Frozen soil lifts off

When I was out poking around in the woods, confirming for local geophile Barbara that indeed her local geologic map wasn’t 100% accurate, I noticed this on the frozen ground:

We have seen this before, in a post back on NOVA Geoblog, almost exactly a year before I took this photo. Here’s another shot from the more recent excursion, taken a foot or so over from the first one:


What’s happening here is not that I am showing you particularly high-contrast photos of pebbles and cobbles in the mud. Instead, the reason for the dark line around the sedimentary clasts is that the mud is frozen. When water freezes into ice, it expands in volume by about 9%. This extra volume means that the ice can’t occupy the same space that the liquid water did. So it pooches upwards, as “up” is the direction in which it is least “hemmed in.” Down? No — the expanding ice is not capable of pushing the entire Earth out of its way. North/south? or East/west? Well, there’s already soil there, and it’s pushing back, so there’s no expanding out in those (horizontal) directions. So, “up” it is. That’s all we’re left with: “up” is σ3.

If I were to draw this as a cartoon, here’s the “before” picture:


As the sheet of frozen mud expands upwards, it detaches from the non-expanding (in fact, shrinking, but not by anywhere near 9%) cobbles and pebbles. As the mud ice lifts up higher and higher, the gap between it and the clasts gets more and more pronounced.


Shadows in those gaps make them appear dark to the camera lens.

Ice pulls all kinds of neat tricks like this in the winter. What’s a cool ice phenomenon you’ve observed lately?


5 Responses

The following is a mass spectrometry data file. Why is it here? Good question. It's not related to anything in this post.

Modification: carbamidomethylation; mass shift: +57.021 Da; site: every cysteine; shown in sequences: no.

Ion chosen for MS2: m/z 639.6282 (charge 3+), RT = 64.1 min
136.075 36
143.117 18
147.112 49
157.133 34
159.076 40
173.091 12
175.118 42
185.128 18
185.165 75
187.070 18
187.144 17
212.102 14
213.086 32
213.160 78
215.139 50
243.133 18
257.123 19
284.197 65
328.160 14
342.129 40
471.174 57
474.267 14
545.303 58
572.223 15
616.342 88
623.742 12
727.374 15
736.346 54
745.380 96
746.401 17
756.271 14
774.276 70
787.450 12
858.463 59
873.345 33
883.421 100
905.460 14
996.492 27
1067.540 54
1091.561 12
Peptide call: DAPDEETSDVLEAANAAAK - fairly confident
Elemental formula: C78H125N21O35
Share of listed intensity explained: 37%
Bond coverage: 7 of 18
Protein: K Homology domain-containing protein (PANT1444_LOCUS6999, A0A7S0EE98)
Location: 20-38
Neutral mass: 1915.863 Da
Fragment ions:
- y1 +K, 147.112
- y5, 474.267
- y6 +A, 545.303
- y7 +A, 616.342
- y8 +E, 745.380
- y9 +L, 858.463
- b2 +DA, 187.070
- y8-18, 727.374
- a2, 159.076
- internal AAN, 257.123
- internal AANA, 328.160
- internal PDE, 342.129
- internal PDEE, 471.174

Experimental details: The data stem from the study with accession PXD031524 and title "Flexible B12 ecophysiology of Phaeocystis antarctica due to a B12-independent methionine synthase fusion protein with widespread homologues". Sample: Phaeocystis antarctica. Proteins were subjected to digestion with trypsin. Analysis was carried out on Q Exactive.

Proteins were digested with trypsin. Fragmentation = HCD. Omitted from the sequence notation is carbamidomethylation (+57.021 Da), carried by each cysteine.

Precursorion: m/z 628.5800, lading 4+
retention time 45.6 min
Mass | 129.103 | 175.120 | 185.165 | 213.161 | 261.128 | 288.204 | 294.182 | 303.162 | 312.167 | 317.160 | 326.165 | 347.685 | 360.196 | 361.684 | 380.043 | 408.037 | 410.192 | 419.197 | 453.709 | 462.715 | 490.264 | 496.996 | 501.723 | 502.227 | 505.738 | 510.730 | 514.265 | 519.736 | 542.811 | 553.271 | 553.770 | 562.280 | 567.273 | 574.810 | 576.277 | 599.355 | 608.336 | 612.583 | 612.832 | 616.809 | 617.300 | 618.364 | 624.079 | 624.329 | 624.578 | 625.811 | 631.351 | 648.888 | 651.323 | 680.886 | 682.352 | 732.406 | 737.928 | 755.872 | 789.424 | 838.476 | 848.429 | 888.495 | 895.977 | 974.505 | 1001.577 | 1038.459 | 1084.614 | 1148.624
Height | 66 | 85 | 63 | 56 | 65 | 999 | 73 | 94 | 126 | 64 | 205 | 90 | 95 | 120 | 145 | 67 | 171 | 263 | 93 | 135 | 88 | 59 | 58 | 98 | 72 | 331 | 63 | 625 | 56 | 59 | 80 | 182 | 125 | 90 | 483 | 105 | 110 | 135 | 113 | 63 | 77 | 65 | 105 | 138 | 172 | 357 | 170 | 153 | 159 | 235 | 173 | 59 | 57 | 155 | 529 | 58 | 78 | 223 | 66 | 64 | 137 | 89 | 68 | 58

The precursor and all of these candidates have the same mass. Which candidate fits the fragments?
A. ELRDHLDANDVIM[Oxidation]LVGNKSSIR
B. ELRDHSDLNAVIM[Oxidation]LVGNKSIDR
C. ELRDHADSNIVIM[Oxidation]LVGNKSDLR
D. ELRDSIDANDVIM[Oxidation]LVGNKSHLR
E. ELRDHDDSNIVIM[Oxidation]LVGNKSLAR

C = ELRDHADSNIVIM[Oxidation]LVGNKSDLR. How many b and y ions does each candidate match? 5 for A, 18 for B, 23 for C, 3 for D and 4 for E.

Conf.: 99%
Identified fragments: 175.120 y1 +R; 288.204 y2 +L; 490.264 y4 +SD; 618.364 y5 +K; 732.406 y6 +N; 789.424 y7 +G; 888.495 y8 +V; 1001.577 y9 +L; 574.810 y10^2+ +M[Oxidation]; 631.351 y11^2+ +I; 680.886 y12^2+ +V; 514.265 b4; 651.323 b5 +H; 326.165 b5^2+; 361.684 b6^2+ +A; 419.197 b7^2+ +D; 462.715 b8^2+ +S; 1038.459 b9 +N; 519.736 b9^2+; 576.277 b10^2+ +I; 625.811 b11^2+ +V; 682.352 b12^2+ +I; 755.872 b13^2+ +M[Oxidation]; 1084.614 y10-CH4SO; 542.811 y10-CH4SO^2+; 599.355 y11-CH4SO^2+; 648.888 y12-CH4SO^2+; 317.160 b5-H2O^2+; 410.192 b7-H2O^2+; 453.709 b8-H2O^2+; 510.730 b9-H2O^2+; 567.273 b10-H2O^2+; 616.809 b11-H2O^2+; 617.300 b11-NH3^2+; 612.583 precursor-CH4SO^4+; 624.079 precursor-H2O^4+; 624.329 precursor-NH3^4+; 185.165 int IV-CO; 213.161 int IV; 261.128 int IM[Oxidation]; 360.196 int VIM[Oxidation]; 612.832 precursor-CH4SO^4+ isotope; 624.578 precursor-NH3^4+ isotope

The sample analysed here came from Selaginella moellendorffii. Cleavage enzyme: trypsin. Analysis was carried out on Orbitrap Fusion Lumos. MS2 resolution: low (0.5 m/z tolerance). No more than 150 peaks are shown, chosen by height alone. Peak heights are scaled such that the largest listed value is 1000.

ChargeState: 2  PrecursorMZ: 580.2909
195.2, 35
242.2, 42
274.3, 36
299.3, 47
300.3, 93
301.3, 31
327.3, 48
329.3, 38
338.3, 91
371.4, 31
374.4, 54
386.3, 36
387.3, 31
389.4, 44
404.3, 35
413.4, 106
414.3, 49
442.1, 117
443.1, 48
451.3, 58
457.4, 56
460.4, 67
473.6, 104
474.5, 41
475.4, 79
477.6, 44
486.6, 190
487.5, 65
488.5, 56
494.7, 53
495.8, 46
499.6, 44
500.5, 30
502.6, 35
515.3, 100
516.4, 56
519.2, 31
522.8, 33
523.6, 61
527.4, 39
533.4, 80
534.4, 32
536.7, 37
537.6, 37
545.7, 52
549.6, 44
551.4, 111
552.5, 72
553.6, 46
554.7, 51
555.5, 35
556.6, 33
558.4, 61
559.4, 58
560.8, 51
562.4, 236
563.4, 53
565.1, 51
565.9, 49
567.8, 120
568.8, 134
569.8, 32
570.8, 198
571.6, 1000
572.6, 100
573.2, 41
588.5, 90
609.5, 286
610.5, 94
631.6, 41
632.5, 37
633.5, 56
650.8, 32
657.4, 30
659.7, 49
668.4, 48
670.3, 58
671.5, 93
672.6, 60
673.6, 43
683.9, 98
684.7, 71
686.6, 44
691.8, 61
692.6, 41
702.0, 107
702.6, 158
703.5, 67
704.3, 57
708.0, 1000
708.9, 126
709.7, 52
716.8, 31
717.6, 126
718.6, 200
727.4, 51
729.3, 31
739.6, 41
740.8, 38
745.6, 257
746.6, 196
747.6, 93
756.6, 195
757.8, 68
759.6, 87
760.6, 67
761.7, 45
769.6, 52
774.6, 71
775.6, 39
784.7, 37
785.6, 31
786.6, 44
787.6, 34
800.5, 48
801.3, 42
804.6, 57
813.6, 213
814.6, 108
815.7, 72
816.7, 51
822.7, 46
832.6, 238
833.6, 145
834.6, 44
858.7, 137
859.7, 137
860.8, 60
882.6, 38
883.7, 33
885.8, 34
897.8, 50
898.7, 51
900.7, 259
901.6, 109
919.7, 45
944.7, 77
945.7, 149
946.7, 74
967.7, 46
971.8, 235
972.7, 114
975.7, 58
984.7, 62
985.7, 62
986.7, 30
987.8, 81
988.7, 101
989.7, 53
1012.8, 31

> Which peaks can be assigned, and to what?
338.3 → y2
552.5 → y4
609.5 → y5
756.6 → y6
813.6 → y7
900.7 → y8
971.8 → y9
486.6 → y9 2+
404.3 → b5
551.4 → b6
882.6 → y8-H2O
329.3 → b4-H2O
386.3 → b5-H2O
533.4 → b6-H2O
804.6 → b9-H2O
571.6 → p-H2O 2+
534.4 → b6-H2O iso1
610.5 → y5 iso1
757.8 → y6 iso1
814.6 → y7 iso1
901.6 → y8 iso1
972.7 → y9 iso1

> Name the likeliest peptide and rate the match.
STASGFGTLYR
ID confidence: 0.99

1. Hi, Callan– Yet another interesting observation! However, I would advocate for fine-tuning this one slightly. The impression left from your graphic is that all of the surrounding mud is frozen and expanding upward, leaving the pebble behind, whereas I would argue that only the uppermost few mm of the mud is frozen where it’s in contact with the frigid air. The upper few mm expand upward, but the deeper (slightly warmer) mud, surrounding and beneath the pebble is unfrozen. Otherwise why wouldn’t the pebble be lifted along with the mud? The implication is that larger clasts would tend to sink into the ground over repeated freeze/thaw cycles, which would belie the observation of countless generations of northern farmers that stones/boulders **rise** in their fields every year (similar to the “Brazil nut effect”) thanks to frost-heaving.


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  3. We had beautiful examples of this a couple weeks ago with a slight twist. In many places there was a thin layer of soil trapped on top of long bladed ice crystals (long = 1″ to 3″). In this case, it seemed to me that the pebbles were left at the ground original surface (or not lifted up as high) because they were heavy. In other areas there were just some nice little forests of ice crystals (Haareis?). My Israeli field partner thought the whole thing very interesting.

  4. Sorry, needle ice.

  5. Thanks for the thoughts, everyone.
    Howard: I think the pebbles may well be lifted too, just that they aren’t lifted as much. Not sure as to the total thickness of the frozen layer; I’m guessing it’s more on the order of cm than mm.
    Marcie: Check out this video. It sounds like the same thing you’re describing.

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